Review: Elgar Cello Concerto / Rachmaninov’s 2nd Symphony

I approached this orchestral concert with two thoughts on my mind; how would guest conductor Michael Waldron step into the immense shoes of Matthew Willis and how would an amateur orchestra, however good, pull off the Rachmaninov 2nd Symphony? The first question was quickly answered as this young man led the orchestra through Elgar’s Pomp and Circumstance March No. 4 with a calm authority. Balancing the quick, rather nervous march section with the broad and lyrical trio section is never easy. One can sound too slow or the other too fast but Michael judged this very well to give a measured interpretation, which was never trite.
There followed one of the finest cello concertos ever written, that in E Minor Op.85 also by Elgar. It was his last orchestral work and a very different animal. This brooding and intense piece was first presented at the end of a devastating World War. It baffled and alarmed the audience at the time but has since been adopted as a very special creation. International, prize-winning cellist Pavlos Carvalho put his stamp on it from the very first solo declamation. His resonant sound rang around the church and the orchestral accompaniment was sensitive and precise. Concertos are always testing for orchestras given the need to balance the one against the many and to allow for the individual ebb and flow of tempi and dynamics. Michael’s clear and calm beat enabled the orchestra to meet the challenge with seeming effortlessness so that the audience could immerse itself fully in the narrative that the cello gave us.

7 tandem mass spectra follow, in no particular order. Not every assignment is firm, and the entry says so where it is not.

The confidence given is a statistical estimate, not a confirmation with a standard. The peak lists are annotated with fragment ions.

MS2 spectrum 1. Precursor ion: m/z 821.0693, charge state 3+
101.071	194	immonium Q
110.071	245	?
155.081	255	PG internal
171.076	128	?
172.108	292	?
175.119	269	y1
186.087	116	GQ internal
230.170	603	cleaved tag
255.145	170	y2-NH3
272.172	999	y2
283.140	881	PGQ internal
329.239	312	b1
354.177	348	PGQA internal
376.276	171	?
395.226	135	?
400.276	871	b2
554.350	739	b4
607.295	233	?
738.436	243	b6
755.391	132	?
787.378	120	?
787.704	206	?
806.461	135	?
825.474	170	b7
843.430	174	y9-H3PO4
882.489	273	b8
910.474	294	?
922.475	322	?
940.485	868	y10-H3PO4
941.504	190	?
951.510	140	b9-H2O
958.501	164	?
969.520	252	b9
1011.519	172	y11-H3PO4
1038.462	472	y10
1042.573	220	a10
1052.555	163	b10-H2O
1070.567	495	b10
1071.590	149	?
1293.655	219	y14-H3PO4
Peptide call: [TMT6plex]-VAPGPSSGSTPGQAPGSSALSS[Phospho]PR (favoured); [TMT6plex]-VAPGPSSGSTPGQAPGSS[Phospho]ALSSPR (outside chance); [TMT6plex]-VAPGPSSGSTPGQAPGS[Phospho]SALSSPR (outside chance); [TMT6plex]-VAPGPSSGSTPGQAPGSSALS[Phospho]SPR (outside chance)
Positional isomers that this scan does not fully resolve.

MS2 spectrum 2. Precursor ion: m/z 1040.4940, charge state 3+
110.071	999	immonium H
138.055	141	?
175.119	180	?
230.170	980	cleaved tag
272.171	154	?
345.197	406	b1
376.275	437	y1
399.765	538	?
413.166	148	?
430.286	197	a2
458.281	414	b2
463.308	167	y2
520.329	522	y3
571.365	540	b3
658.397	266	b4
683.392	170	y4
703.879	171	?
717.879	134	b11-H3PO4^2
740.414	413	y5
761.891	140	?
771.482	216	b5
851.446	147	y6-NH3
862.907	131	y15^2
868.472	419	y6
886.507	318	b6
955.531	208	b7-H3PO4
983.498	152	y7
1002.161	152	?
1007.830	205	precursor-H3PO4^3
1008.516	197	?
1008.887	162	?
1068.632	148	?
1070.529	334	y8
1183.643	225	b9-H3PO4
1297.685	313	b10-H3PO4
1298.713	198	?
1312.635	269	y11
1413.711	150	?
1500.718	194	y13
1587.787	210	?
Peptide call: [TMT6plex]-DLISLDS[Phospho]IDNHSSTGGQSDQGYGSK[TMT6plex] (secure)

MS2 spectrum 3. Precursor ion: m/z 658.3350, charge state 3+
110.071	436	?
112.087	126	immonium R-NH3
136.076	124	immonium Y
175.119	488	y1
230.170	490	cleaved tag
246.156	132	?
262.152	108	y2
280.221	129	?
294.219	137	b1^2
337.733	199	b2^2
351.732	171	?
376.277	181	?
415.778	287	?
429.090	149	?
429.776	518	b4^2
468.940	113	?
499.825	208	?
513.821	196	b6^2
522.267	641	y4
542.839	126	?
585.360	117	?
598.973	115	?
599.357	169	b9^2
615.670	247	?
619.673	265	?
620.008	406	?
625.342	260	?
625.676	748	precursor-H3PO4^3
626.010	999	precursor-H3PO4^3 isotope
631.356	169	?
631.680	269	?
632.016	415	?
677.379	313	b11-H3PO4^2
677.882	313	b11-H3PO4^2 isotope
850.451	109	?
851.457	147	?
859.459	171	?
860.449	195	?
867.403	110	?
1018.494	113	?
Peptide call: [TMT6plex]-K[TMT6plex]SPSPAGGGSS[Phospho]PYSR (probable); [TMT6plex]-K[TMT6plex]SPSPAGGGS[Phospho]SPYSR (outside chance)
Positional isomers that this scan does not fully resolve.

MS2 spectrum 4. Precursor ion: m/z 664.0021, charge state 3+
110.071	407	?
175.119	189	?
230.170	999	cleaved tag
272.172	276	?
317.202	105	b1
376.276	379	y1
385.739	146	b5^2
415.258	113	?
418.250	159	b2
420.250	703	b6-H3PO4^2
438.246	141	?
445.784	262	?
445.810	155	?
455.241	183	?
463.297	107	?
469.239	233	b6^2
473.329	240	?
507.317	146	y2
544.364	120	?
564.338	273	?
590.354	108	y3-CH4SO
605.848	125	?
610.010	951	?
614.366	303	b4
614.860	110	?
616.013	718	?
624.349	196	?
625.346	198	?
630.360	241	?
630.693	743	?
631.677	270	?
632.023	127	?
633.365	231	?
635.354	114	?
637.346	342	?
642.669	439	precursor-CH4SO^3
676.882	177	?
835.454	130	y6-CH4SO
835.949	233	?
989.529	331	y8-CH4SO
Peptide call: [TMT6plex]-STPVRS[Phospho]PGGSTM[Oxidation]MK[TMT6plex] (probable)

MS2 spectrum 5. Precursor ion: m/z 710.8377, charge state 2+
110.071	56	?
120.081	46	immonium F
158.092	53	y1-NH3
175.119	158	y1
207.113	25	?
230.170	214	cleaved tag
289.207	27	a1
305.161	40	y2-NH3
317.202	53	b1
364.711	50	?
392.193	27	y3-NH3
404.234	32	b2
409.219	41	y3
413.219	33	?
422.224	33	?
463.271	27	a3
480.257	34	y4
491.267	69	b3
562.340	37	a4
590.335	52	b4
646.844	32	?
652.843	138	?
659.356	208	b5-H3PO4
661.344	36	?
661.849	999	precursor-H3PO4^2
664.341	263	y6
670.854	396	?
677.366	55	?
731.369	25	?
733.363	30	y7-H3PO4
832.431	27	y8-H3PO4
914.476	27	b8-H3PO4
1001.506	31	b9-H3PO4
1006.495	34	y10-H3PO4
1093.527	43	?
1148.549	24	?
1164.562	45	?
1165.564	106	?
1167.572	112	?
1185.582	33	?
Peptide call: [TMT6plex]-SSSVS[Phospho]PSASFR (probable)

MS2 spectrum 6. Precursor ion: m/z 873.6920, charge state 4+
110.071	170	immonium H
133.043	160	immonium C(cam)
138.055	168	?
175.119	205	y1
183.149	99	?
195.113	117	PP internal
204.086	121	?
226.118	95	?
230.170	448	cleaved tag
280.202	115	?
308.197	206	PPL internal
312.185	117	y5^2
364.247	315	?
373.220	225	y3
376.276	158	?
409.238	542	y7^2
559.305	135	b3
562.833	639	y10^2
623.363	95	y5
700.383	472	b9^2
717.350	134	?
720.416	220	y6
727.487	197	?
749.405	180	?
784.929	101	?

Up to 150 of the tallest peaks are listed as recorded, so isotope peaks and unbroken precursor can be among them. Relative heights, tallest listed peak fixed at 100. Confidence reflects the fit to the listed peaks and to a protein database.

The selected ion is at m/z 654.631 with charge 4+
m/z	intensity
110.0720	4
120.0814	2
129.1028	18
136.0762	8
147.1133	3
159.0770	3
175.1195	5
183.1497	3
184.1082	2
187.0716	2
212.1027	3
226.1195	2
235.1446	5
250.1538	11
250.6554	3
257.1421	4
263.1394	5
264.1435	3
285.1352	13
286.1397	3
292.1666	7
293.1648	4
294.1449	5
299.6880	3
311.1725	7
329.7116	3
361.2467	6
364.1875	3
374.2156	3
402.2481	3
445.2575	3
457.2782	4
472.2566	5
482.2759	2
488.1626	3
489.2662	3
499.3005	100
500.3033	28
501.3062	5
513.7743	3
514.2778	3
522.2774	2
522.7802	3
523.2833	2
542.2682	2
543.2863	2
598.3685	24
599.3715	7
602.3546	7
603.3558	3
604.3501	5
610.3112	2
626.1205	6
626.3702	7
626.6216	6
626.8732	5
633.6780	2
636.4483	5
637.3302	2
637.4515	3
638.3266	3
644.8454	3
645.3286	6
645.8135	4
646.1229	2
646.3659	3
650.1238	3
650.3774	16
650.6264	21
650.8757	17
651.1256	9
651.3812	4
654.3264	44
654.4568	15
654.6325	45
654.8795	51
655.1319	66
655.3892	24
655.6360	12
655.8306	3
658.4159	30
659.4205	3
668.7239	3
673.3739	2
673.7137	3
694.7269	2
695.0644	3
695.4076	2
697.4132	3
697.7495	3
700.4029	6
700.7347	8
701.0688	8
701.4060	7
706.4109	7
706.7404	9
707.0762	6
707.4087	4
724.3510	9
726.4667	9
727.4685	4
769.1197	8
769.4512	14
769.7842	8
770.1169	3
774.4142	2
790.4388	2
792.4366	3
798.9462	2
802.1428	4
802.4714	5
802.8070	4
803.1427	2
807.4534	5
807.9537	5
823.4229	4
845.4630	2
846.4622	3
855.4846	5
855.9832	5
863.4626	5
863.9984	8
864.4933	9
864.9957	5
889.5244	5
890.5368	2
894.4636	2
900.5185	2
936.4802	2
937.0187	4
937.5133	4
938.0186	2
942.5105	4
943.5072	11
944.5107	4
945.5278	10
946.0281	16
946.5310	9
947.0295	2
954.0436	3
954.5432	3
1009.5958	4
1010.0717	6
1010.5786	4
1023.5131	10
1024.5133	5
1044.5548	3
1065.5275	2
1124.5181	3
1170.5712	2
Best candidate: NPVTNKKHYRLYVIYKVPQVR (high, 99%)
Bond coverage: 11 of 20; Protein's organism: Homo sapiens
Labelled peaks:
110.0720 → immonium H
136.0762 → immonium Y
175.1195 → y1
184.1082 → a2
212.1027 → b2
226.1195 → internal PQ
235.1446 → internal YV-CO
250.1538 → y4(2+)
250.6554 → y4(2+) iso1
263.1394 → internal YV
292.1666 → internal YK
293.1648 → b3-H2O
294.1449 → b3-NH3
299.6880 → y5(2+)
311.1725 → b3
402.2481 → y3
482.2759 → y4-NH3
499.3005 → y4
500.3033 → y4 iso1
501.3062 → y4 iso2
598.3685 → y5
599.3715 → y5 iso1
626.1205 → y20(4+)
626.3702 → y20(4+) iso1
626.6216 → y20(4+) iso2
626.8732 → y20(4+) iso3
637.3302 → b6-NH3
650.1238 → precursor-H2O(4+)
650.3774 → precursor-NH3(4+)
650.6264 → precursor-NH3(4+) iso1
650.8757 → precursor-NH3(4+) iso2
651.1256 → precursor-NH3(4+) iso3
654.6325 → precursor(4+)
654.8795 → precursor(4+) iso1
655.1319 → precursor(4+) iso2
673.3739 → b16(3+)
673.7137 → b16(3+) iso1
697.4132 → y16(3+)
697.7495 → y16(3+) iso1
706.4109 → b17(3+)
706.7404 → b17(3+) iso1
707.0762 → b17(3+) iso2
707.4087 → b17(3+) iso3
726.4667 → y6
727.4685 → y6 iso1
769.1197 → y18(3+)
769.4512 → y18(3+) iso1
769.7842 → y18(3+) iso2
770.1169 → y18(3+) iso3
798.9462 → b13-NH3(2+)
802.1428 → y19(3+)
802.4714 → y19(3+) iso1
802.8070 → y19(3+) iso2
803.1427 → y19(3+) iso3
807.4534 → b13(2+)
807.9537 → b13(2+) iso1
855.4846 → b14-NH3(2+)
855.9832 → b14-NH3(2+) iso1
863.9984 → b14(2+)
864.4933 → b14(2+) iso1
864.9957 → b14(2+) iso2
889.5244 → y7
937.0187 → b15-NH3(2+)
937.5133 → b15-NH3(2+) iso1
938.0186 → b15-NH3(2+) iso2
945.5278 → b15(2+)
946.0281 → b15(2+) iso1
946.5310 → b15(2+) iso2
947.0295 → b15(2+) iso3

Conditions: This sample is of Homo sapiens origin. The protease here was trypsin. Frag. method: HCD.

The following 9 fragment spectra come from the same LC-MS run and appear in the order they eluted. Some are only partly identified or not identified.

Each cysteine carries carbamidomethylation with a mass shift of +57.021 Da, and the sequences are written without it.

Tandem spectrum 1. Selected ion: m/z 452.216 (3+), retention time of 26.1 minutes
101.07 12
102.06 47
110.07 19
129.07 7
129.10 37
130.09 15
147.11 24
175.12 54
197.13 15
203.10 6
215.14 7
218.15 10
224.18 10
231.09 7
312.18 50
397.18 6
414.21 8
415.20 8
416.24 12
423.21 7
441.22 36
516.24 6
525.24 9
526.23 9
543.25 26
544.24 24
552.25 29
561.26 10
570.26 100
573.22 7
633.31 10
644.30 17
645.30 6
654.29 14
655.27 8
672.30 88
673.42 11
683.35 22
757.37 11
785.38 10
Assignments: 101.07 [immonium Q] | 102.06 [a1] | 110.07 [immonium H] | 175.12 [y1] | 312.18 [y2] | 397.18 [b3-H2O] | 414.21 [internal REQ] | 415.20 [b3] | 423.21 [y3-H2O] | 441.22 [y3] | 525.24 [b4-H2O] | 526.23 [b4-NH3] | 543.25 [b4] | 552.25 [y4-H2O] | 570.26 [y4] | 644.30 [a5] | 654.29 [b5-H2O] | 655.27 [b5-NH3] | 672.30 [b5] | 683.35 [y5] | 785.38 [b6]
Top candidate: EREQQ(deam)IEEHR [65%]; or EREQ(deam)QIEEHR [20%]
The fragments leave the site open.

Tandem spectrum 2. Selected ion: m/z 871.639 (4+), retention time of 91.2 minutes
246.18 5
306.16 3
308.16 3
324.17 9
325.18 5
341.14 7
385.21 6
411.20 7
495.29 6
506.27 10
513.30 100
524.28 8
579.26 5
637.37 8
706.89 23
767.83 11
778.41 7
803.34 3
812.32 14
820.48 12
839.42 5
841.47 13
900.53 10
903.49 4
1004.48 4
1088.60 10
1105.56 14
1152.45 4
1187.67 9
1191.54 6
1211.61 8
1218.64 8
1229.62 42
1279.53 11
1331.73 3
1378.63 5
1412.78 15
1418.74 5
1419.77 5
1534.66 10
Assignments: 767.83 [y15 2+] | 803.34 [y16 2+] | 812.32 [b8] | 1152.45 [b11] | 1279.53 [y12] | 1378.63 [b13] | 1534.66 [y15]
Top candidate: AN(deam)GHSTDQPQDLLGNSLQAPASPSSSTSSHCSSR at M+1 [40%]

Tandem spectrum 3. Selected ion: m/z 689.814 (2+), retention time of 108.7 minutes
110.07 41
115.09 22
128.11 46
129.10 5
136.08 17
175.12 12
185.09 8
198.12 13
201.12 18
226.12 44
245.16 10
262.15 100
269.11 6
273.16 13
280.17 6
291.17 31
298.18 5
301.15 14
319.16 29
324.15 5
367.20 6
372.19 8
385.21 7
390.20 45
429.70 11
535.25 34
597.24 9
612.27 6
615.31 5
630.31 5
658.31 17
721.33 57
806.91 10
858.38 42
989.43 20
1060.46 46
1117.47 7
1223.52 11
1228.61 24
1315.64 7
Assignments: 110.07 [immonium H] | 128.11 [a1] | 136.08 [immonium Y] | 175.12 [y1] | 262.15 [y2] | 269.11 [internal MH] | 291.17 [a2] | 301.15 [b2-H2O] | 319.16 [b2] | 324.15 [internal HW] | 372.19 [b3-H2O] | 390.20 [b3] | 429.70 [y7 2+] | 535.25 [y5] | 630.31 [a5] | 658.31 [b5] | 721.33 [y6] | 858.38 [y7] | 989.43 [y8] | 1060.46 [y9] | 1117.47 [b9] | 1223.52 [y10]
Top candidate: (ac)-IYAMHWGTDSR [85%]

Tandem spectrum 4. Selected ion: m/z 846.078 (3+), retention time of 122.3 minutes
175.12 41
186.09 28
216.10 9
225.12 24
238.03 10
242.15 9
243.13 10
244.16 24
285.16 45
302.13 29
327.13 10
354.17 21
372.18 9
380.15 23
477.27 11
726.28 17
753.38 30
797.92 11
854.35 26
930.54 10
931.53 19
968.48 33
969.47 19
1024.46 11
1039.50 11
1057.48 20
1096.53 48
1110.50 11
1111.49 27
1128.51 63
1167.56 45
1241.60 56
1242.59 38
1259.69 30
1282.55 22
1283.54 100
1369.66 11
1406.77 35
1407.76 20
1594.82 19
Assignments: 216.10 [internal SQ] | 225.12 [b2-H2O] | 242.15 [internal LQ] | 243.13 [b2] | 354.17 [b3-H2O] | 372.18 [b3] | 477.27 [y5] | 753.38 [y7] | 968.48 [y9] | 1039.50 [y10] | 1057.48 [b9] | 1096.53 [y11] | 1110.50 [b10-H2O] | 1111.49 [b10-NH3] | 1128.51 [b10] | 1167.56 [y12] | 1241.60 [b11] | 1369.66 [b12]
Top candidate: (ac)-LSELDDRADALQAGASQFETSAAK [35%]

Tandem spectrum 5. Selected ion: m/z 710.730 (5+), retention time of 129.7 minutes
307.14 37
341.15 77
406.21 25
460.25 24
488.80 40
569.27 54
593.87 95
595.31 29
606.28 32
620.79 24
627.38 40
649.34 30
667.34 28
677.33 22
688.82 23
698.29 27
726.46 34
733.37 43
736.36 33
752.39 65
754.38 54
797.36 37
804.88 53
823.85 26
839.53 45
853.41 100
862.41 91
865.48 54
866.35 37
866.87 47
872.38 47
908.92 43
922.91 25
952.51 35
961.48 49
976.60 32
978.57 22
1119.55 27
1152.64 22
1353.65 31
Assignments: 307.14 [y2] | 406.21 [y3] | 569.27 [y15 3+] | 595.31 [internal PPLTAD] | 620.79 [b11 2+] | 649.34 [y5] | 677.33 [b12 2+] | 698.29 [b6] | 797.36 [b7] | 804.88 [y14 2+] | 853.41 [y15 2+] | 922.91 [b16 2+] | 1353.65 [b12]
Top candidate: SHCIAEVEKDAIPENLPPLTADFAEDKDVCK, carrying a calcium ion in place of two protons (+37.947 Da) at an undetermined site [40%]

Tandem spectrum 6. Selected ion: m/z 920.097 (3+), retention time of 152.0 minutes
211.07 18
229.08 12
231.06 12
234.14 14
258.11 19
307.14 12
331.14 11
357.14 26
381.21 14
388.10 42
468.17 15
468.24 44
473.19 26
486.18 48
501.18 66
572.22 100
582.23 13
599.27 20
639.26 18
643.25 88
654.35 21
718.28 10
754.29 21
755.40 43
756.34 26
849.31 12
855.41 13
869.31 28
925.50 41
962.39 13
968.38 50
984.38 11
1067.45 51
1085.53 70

So, why my concern that this orchestra might struggle with the mighty eloquence of Rachmaninov’s 2nd Symphony? It is long by any standards for a symphony. Although written at the same time as Elgar’s P & C Marches, it is firmly in a late Romantic style with long sweeping melodies and sections that feel like mountaineering. Each time you reach a summit you discover another one even higher beyond. The string writing is particularly sonorous and full-blooded. Phillip Huscher in his notes for the Chicago Symphony Orchestra described Rachmaninov aptly as having ‘command of extended paragraphs and …mastery of carefully controlled suspense’. As far as I am concerned, Tonbridge Phil., you nailed it!
As the Society moves into its new period with Music Director Designate Mark Biggins, it is in good shape. The strings, brass and choir have all developed their sound and technique very impressively but I want to put in a word for the small but significant woodwind section. They are individually talented players, who can be relied upon to do the job. So leave well alone, right? In my view (and here I declare a bias as a flautist), a little time and effort to put them on staging and to coach for tighter ensemble and intonation will ensure that the icing on the cake is as spectacular as the cake within.

Review by Sarah Kemsley